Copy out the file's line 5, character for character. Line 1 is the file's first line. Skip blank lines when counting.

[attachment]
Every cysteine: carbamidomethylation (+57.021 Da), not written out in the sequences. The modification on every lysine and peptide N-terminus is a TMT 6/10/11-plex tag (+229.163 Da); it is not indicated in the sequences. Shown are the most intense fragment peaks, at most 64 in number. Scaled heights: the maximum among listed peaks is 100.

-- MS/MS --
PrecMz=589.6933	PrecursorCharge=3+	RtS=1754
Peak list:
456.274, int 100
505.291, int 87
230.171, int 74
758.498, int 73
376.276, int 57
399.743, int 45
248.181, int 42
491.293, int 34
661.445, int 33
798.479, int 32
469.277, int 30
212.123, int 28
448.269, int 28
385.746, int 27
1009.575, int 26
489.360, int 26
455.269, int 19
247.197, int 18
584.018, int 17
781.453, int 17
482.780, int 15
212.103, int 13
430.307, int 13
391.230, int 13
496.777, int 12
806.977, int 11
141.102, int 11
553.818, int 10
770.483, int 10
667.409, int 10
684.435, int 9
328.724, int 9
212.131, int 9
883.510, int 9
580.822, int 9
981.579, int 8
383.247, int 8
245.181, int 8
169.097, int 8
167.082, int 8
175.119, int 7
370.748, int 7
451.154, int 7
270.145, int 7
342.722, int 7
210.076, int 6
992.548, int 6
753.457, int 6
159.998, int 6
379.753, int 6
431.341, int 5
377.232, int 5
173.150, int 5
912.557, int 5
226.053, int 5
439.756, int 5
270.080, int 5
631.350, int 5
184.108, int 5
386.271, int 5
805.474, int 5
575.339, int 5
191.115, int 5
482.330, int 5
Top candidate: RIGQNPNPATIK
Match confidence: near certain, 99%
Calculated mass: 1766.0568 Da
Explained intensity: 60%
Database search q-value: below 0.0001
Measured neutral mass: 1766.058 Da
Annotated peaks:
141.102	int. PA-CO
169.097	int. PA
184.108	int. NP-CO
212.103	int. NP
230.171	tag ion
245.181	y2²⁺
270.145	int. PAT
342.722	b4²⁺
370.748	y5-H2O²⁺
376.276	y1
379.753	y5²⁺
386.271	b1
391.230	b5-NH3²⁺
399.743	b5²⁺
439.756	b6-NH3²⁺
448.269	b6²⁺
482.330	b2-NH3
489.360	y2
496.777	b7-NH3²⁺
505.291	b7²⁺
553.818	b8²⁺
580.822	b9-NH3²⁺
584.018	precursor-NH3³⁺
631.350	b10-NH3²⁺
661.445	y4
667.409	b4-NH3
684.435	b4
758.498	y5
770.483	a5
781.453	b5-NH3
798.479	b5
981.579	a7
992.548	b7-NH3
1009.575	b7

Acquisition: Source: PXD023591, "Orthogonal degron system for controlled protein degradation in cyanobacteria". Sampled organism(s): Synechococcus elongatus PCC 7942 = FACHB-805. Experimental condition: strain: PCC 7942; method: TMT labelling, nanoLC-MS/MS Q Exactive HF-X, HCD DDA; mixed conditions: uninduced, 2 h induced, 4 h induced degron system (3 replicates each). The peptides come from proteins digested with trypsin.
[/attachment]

456.274, int 100